The nonprofit organization PLCopen answers the question of how to bridge the gap between virtual and physical worlds with its PLCopen XML interface—a conversion from the simulation of a complete plant to the application programs for this plant. How does it work? It generates a code, exports and shares it, so that another tool can import it, which enables the user to go from one development tool to another.
Communication and Information are the Key Words
Eelco van der Wal, managing director of PLCopen, headquartered in the Netherlands, explains: “With the XML approach, relevant information for automated control is subtracted from the virtual world. In the end, Industry 4.0 is about mass customization. Clients want their product to be different but still with the same quality and price. Realizing this requires information and communication that we provide with our solutions.”
Fundamental work at PLCopen is about communication and information. Together with the OPC Foundation, a technology called OPC United Architecture (OPC UA) is used. It specifies communication from an OPC UA client to an OPC UA server via the creation of an application session over a secure channel. “In the end, it is all about a communication environment. Intelligent products, which tell machines about their features via RFID chips or QR codes, as well as the machine-to-machine communication, are the aim,” says van der Wal. Cameras inside the machines can read the codes attached to the products in order to obtain the information on how to process them.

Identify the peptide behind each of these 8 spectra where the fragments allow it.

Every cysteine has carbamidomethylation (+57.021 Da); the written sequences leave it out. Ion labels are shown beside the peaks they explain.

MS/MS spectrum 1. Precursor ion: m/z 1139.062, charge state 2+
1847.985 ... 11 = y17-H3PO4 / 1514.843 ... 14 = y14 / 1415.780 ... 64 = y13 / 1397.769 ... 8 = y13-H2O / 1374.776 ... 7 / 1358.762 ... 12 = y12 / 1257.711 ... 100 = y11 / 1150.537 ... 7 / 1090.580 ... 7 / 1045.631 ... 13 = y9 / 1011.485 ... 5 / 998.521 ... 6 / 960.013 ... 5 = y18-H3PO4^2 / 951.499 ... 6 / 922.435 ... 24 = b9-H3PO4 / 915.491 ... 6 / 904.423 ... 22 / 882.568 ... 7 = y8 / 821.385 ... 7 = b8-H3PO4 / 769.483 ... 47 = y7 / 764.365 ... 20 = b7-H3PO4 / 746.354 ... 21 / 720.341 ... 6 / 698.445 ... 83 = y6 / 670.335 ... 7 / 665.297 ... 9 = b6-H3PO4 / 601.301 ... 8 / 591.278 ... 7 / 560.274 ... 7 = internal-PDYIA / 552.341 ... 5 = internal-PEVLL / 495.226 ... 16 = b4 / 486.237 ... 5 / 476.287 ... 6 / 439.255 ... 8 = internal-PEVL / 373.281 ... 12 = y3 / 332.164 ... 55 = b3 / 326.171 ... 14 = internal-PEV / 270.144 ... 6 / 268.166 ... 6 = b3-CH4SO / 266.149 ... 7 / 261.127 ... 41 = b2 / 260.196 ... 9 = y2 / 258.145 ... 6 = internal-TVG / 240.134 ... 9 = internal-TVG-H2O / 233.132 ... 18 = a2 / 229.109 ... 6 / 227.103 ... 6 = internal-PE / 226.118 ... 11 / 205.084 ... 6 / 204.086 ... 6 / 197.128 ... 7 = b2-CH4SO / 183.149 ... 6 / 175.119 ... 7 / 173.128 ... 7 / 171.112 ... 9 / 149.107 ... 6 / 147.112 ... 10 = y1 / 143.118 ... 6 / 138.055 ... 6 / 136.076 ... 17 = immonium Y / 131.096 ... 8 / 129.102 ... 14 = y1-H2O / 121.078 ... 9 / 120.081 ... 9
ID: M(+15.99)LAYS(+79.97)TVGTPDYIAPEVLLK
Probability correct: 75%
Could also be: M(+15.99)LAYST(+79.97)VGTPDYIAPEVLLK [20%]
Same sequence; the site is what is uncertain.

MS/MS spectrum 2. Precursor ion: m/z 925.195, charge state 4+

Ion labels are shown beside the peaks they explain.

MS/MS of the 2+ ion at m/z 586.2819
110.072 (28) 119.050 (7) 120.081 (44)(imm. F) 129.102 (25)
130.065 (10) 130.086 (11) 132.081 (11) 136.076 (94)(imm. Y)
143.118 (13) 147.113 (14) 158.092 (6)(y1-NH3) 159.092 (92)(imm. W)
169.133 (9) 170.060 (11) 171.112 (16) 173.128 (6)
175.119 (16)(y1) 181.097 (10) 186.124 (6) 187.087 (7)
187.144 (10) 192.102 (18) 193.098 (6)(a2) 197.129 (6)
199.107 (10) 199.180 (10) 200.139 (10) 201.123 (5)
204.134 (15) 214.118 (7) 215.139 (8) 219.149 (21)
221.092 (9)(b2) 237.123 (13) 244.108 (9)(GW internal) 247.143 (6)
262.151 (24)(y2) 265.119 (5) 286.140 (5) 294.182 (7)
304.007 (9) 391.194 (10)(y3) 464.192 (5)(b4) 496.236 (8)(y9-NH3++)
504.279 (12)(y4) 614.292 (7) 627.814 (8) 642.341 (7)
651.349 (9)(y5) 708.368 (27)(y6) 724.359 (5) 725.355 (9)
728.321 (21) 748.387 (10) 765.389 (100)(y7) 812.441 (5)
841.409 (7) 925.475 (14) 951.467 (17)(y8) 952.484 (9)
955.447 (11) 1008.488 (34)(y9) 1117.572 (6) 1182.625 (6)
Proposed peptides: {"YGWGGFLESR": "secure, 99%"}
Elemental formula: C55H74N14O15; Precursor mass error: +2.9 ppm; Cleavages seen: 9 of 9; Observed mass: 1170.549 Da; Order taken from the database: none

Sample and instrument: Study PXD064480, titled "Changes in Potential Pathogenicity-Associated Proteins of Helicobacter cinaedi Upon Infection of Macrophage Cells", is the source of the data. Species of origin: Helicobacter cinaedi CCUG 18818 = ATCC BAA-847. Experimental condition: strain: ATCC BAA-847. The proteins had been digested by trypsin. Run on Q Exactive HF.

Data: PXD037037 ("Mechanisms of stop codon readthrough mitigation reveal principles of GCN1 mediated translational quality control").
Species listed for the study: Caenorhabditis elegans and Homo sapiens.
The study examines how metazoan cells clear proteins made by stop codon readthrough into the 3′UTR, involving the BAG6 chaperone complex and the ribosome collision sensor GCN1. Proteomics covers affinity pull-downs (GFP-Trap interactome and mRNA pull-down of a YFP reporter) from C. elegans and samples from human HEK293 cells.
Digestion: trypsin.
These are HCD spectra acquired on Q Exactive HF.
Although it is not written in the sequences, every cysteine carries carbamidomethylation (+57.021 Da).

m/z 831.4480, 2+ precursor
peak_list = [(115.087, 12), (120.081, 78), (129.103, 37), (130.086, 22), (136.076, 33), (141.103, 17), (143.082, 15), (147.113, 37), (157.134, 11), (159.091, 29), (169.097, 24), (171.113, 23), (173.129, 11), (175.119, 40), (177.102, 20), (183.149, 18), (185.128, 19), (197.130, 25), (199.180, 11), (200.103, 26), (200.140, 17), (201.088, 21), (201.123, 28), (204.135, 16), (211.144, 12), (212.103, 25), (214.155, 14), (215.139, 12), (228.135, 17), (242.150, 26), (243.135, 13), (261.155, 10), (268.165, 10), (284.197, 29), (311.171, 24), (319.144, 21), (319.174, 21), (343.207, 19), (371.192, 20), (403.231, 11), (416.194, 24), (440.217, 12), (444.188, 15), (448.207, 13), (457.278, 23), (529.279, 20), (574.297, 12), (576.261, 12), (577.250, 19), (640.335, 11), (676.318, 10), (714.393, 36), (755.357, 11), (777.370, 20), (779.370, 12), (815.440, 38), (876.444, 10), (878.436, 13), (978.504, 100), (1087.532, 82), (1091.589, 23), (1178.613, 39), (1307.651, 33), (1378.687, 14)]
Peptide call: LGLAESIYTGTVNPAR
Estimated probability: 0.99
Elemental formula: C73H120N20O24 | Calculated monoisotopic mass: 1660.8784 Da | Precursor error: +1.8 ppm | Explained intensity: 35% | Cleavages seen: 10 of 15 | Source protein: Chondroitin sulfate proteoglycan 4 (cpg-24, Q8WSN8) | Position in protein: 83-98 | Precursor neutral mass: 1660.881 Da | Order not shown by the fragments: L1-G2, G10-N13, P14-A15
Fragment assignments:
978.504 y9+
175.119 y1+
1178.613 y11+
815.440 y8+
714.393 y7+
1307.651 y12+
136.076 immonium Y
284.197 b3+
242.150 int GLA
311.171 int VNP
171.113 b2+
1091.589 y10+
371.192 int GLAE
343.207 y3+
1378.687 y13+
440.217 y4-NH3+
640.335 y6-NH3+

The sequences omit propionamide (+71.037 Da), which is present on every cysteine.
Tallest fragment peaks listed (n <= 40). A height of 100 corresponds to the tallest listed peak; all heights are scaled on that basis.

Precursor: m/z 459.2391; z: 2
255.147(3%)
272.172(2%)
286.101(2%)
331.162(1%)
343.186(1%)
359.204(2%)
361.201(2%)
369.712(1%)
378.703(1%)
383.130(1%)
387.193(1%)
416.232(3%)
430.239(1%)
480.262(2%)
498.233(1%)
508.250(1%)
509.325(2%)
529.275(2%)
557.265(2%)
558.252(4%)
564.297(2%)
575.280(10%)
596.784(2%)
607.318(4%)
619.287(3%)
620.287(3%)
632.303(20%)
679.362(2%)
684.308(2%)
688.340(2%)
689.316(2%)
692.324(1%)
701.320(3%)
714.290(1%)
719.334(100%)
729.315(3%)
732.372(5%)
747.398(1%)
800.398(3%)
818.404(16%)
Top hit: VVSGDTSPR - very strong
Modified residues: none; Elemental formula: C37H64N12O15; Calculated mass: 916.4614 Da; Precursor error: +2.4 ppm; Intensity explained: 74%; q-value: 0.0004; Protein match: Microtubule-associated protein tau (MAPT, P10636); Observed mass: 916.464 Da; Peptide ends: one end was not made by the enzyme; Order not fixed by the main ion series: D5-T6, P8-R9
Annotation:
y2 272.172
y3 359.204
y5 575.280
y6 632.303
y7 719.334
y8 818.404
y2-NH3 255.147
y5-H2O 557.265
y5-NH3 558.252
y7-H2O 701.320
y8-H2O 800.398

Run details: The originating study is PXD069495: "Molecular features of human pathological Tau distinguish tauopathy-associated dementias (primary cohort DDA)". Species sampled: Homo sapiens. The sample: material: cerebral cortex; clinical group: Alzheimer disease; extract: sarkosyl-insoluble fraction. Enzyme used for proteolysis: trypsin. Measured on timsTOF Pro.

Developing Open Source Specifications
These communications processes are vital for the implementation of Industry 4.0, which will establish substantial progress in industrial automation: smart manufacturing sites with intelligent products, flexible adaption to changing environments and a rising number of product features—to name some of them. In this process, the complexity of required software increases exponentially and software specifications have gained utmost importance to enable the required machine-to-machine and product-to-machine communication.
“Since software development costs for producing systems have been rising significantly throughout the past 40 years, it is PLCopen’s aim to bring and keep them down by developing open source specifications anybody around the globe can use,” says van der Wal. To cover all the different steps of an intelligent production process, several technical committees work together.
PLCopen also provides the basis for the integration of logic, motion and safety in order to provide higher efficiency in automation via structuring, decomposing and reusing knowledge. The framework is given by the international IEC 61131-3 standard. “Efficiency is about improved learning. Today there is one motion control dialect, earlier there were hundreds,” explains van der Wal.